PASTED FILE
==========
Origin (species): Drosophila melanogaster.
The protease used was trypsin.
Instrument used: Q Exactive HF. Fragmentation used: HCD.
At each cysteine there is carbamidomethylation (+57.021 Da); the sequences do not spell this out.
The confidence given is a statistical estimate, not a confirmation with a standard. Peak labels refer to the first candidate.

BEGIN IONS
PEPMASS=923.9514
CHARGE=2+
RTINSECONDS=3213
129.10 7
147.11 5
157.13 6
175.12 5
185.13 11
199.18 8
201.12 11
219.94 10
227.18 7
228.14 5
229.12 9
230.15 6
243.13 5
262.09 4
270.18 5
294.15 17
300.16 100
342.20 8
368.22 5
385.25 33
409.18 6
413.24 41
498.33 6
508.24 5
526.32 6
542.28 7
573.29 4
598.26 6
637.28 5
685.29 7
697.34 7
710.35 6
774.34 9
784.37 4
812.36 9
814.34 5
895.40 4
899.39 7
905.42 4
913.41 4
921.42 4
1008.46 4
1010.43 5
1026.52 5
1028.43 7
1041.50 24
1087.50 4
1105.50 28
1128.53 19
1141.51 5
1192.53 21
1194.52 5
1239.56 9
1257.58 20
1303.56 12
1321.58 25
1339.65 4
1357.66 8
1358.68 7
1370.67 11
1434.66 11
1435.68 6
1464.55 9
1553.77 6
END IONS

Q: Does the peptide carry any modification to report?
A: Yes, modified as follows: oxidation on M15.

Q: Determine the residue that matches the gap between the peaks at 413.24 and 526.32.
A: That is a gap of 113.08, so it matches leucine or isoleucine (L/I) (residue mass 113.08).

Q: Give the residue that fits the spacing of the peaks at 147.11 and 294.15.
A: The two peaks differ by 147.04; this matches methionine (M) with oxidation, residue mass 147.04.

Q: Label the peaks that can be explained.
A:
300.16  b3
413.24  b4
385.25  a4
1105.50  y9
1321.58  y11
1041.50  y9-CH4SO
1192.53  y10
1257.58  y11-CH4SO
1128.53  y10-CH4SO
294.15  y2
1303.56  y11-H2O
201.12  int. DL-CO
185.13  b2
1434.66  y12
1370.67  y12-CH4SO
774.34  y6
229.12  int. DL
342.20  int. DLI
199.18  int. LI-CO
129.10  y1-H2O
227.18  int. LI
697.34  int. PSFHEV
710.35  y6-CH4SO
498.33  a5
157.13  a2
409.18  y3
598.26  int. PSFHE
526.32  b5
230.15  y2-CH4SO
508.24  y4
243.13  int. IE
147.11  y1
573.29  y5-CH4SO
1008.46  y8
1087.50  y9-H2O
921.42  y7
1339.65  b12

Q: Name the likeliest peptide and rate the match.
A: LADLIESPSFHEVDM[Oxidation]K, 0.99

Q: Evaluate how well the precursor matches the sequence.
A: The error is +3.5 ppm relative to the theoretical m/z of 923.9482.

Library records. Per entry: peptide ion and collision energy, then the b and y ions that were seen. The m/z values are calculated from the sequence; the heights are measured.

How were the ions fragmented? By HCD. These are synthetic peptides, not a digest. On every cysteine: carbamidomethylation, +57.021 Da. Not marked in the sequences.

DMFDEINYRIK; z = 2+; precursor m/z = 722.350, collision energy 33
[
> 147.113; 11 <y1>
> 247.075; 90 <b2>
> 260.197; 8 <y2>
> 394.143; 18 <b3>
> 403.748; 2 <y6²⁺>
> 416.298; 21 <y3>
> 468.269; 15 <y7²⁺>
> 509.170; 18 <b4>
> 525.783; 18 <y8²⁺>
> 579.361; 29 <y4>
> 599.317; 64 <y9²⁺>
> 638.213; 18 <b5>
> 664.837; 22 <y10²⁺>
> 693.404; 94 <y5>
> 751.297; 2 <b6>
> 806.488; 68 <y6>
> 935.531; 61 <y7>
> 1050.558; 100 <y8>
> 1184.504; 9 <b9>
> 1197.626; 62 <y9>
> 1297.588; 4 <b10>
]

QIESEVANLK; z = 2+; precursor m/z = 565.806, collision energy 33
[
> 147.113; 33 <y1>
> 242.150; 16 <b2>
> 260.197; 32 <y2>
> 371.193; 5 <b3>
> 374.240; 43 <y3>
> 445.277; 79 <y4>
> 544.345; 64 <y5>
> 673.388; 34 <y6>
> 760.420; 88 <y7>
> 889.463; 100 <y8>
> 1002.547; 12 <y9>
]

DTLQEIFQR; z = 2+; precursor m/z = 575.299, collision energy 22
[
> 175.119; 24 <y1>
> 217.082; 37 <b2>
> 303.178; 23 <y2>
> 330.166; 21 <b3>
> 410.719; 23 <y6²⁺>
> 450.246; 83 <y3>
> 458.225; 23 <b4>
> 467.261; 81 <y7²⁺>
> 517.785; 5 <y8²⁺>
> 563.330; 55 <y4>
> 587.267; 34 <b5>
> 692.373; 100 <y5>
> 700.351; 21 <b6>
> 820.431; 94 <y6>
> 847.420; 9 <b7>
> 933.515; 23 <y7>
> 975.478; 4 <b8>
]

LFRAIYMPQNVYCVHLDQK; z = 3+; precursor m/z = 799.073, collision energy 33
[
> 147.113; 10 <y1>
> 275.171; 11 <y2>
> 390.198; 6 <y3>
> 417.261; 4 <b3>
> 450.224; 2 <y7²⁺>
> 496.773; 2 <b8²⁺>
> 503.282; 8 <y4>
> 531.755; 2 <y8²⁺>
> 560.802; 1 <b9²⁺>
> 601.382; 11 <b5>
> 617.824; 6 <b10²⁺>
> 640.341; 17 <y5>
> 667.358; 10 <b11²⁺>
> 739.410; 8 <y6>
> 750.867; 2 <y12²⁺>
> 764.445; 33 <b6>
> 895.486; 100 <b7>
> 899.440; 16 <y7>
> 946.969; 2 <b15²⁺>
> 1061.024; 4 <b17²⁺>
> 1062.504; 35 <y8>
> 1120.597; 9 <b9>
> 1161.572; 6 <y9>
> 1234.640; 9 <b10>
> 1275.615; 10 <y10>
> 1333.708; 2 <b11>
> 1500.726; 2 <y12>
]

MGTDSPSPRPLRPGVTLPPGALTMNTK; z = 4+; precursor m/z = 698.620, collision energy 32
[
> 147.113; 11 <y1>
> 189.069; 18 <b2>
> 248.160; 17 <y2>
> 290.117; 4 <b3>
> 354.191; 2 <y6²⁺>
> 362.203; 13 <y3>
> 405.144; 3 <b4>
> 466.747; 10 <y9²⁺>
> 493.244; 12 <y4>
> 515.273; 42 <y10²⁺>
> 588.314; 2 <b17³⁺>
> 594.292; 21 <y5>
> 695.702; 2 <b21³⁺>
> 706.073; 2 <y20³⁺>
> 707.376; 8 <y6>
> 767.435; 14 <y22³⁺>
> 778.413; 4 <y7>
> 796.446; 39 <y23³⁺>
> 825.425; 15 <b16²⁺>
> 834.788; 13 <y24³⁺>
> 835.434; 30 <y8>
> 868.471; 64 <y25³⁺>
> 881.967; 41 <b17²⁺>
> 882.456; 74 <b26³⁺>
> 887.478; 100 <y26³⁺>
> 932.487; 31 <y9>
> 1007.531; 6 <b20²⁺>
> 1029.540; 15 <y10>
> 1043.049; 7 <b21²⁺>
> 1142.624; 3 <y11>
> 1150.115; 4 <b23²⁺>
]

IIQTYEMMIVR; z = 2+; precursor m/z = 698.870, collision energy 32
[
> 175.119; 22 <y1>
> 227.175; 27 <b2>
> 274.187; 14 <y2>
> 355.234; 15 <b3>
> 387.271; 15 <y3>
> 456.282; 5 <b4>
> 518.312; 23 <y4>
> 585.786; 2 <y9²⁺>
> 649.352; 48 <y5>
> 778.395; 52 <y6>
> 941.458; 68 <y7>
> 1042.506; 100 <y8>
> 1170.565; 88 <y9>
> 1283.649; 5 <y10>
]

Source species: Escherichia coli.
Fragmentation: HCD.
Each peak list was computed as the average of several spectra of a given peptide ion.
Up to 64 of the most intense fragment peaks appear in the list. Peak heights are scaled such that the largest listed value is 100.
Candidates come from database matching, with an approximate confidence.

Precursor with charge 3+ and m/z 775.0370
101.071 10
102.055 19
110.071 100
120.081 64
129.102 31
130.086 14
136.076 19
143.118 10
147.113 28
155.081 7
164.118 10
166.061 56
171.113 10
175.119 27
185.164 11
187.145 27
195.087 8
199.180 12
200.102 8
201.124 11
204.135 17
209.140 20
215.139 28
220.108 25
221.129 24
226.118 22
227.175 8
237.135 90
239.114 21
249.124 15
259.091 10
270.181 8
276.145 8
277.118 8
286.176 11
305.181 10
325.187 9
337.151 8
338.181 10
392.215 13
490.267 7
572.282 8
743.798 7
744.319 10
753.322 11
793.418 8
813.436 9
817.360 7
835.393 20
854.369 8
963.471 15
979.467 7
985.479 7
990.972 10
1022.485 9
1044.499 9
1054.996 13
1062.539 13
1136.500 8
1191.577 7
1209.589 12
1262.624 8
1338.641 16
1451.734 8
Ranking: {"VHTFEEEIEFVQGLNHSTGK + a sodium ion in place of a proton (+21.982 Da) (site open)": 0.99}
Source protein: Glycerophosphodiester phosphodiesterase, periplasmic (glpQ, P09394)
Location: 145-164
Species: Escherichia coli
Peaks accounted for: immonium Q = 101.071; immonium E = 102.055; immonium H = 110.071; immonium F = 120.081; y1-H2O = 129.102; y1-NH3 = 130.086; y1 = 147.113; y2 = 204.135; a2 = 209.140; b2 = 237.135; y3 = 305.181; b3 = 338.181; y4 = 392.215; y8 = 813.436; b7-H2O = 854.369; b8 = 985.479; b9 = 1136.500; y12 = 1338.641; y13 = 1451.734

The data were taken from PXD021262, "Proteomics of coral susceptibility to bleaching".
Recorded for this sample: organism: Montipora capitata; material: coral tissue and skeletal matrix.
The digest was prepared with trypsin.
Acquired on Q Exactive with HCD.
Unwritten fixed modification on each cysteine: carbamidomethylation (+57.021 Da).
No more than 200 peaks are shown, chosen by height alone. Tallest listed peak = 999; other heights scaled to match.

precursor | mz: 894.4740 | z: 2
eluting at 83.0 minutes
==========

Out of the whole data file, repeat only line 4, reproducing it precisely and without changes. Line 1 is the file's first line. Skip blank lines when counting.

At each cysteine there is carbamidomethylation (+57.021 Da); the sequences do not spell this out.